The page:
At this point, demonstrators in the Nashville sit-ins picked up where the earlier riders had left off - theyargued that that those who opposed the civil rights movement would take the students’ retreat as a victory. In Birmingham, the Nashville students tried to convince a bus company to let them use a bus, but they were arrested and taken back to Alabama. The students remained determined to return to Birmingham, regardless of the resistance they faced.
By this time, Robert Kennedy, the Attorney-General had started to take notice of the rides. He pressured the Greyhound Bus Company to transport the Riders and the company agreed. The students were also given protection by Alabama’s state highway patrolman who agreed to station patrol cars along the 90 mile route from Birmigham to Montgomery.
The police escort left the bus just before arriving at Montgomery. A white mob used the opportunity to attack the Riders. They beat the Freedom Riders with baseball bats and iron pipes.Wwhite Freedom Riders were singled out for particularly brutal beatings. Reporters and news photographers were attacked first and their cameras destroyed, but one reporter took a photo later of Jim Zwerg in the hospital, showing how he was beaten and bruised. Seigenthaler, a Justice Department official, was beaten and left unconscious lying in the street. Ambulances refused to take the wounded to the hospital. Local blacks rescued them, and a number of the Freedom Riders were hospitalised.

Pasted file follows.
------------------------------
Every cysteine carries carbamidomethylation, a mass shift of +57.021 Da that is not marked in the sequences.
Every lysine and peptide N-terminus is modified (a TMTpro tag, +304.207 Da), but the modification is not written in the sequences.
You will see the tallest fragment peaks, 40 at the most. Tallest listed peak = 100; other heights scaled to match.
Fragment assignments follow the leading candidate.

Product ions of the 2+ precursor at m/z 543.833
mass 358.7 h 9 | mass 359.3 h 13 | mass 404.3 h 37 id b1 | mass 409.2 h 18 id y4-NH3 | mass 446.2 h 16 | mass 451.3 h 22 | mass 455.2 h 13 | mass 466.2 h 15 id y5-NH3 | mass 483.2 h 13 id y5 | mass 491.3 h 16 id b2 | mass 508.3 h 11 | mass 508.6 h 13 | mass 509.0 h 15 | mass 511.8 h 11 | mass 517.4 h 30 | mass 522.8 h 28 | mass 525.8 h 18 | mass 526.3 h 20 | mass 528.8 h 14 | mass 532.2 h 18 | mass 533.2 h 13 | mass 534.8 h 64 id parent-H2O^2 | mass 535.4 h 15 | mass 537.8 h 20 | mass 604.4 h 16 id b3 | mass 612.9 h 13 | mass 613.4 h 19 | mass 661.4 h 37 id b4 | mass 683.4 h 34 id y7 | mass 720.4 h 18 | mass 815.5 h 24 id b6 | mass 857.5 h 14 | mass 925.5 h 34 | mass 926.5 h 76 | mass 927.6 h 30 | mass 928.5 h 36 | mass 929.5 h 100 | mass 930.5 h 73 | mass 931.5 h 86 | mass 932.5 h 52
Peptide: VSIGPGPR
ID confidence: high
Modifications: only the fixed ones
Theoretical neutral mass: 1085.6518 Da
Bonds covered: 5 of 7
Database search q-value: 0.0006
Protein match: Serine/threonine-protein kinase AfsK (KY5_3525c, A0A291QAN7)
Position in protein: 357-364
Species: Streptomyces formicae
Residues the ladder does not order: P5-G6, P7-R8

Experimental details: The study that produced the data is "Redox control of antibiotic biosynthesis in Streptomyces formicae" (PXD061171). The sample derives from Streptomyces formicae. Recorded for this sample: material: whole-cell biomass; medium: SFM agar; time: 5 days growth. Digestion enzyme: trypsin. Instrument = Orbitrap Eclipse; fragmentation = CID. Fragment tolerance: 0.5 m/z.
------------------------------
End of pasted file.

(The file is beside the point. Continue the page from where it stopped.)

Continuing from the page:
In response to the mob violent, Robert Kennedy ordered 600 federal marshals to the city.
The following evening in Montgomery, Martin Luther King spoke to a meeting of 1,000 supporters of the Freedom Rides. However, the church was soon surrounded by a mob of 2,000. Robert Kennedy raised the issue with Alabama's Governor Patterson, who called in the National Guard who used teargas on the mob.
On 24 May 1961, a group of Freedom Riders left Montgomery for Jackson, Mississippi. In Jackson the Riders were met with supporters rather than an angry mob. However, they were arrested for using the white section in the city’s bus station. The Riders were sentenced to 30 days in a state penitentiary in Parchman after refusing to ‘obey’ a police officer. The arrests only served to encourage hundreds more Freedom Riders to take up the cause.
The Freedom Riders never reached New Orleans but their demonstrations had been a success. The violent resistance in the South had gained national coverage and had involved the Attorney-General. The Interstate Commerce Commission introduced a strict ruling pushing the integration of public transport which came into force on 1 November 1961.
Writing on the Freedom Rides, historian Raymond Arsenault argued that this form of protest was so successful because it challenged the basis of Southern life:
“It was all-encompassing; this so-called Southern way of life would and not allow for any breaks. It was a system that was only as strong, the white Southerners thought, as its weakest link. So you couldn't allow people even to sit together on the front of a bus, something that really shouldn't have threatened anyone. But it did. It threatened their sense of the wholeness, the sanctity of what they saw as an age-old tradition.”
See also: James Meredith